11. The method according to one of claims 1-10, wherein the ferrous metal fraction is combined with non-magnetic residues after the second magnetic separation.
12. The method according to one of claims 1-11, comprising a further stage of processing the non-magnetic residues to recover the copper content in the non-magnetic residue and/or recover precious metals contained in the non-magnetic residue in particular selected from gold, silver, lead, tin, platinum, palladium, rhodium, ruthenium, iridium and/or osmium.
13. A plant for treating material containing a mixture of plastic and metal materials, comprising successively: shredding means (2); a pyrolysis facility (4); a primary magnetic separator (8), and a secondary magnetic separator (11).
14. The plant according to one of claims 13, wherein the shredding means are adapted to perform shredding down to a screen passage size Dmax not exceeding 50 mm, preferably between 20 and 30 mm.
15. The plant according to one of claim 13 or 14, wherein the primary magnetic separator (8) comprises a magnet or electromagnet placed above a conveyor belt.
16. The plant according to one of claims 13 to 15, wherein the secondary magnetic separator (11) comprises a separator using eddy currents.
17. The plant according to one of claims 13 to 16, further comprising a flow line for collecting pyrolysis gases (15) supplying a combustion chamber (17), and optionally, at the exit from the combustion chamber (17), a contact chamber (29) fed by a supply of activated carbon (27) and a supply of sodium bicarbonate (28).
FIELD OF THE INVENTION
 The present invention relates to a method for recovering metals from electronic waste, notably used electronic circuit boards, and a plant suitable for the implementation of this method.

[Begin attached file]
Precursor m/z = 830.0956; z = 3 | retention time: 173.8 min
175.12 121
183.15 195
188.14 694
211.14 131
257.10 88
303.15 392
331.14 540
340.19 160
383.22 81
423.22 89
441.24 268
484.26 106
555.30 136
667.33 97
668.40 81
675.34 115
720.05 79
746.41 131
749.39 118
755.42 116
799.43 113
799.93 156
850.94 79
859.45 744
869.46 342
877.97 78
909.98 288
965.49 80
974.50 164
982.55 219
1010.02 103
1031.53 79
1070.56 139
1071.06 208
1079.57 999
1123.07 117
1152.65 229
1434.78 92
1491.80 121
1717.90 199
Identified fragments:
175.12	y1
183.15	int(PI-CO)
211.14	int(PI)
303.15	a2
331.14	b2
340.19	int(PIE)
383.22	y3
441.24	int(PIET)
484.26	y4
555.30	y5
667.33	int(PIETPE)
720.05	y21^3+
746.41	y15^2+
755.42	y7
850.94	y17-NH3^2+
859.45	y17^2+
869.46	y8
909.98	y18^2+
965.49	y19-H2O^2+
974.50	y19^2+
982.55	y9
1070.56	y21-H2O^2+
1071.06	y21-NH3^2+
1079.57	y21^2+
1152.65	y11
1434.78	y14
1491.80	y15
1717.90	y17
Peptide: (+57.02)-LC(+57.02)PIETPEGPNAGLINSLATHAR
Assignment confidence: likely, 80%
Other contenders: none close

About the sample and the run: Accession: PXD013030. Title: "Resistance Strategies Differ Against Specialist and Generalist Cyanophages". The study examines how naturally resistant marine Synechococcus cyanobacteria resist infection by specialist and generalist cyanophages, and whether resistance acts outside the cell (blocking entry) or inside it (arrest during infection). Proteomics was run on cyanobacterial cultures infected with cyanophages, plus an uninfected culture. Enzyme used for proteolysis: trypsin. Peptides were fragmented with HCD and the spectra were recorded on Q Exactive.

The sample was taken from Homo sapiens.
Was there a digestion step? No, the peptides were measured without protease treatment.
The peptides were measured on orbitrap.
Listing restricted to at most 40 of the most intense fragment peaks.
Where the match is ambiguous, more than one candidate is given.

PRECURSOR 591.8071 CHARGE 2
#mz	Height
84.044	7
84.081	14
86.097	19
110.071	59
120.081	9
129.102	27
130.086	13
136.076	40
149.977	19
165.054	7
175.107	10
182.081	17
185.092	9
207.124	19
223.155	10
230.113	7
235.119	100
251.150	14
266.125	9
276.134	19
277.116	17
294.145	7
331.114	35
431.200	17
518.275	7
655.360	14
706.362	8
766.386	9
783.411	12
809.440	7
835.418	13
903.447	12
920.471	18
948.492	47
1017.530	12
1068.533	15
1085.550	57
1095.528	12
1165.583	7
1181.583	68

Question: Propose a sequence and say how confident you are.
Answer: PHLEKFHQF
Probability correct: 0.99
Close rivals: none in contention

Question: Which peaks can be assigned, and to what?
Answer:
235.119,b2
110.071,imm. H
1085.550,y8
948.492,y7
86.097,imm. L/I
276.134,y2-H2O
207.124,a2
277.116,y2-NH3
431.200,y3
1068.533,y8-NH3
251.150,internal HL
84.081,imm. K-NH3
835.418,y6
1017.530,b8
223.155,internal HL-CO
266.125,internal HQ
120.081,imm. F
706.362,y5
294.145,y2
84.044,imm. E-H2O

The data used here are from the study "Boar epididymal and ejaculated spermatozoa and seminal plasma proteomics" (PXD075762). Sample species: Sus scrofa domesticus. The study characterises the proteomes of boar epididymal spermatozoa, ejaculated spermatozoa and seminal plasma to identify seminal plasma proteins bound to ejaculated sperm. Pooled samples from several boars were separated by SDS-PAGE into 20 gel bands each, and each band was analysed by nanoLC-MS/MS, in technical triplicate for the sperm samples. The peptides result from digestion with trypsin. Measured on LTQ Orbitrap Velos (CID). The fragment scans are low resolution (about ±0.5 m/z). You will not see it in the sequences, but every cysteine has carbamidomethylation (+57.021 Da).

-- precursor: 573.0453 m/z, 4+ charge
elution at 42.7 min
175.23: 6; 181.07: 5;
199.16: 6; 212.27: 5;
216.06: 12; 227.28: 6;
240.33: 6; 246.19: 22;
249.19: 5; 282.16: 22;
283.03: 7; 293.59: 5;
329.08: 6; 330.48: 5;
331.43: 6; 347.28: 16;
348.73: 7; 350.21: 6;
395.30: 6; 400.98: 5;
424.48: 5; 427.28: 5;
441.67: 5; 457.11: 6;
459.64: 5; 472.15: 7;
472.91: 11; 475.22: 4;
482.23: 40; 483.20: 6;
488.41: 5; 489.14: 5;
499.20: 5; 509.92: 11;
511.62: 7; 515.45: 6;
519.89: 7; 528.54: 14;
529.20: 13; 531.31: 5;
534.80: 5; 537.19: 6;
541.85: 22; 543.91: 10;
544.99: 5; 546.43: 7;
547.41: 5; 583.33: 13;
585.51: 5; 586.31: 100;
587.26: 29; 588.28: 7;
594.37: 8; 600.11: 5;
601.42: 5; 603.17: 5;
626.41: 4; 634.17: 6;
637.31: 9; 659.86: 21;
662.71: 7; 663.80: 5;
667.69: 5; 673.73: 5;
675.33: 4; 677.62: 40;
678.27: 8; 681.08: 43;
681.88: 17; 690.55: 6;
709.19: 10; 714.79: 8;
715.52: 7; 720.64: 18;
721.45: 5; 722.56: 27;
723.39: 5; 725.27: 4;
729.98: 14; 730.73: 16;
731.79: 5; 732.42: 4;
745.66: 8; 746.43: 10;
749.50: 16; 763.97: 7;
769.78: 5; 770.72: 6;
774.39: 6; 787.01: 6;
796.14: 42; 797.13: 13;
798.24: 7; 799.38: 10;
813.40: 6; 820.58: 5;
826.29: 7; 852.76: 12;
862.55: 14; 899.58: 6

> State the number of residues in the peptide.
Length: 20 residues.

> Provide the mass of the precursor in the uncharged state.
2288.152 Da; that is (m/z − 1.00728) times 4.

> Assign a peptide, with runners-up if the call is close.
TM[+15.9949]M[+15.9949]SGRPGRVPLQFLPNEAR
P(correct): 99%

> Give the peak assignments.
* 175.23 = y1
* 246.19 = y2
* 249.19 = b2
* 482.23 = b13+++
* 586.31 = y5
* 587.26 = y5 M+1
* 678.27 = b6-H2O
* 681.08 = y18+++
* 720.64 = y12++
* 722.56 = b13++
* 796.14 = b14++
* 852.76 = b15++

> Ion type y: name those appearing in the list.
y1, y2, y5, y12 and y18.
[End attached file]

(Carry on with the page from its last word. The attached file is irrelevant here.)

BACKGROUND TO THE INVENTION
 The increased use of computers, mobile phones, electronic equipment and other short life high-tech devices creates a growing amount of waste typically containing ferrous metals, copper, aluminum, zinc, rare and precious metals. This situation poses the problem of recovering and processing of metals contained in the waste. Thus, such waste constitutes a veritable source of metals.
 A known technique for recovery of metals is to load the waste (previously shredded to about 4 cm) in primary ovens or copper furnaces. This technique produces high emissions of dust, sulfur dioxide and gases containing halogens (chlorine and bromine). The gases thus require further complex processing. Another problem with this technique is that electronic waste generates a lot of heat during combustion of the plastic they contain. In other words, the high calorific value of electronic waste is an obstacle to this technique. The frequently high aluminum content in the treated waste is another problem, since the presence of aluminum in the slag or cinders increases their melting point so that treatment becomes very difficult. Because of these various drawbacks, primary oven capacity to handle electronic waste is limited.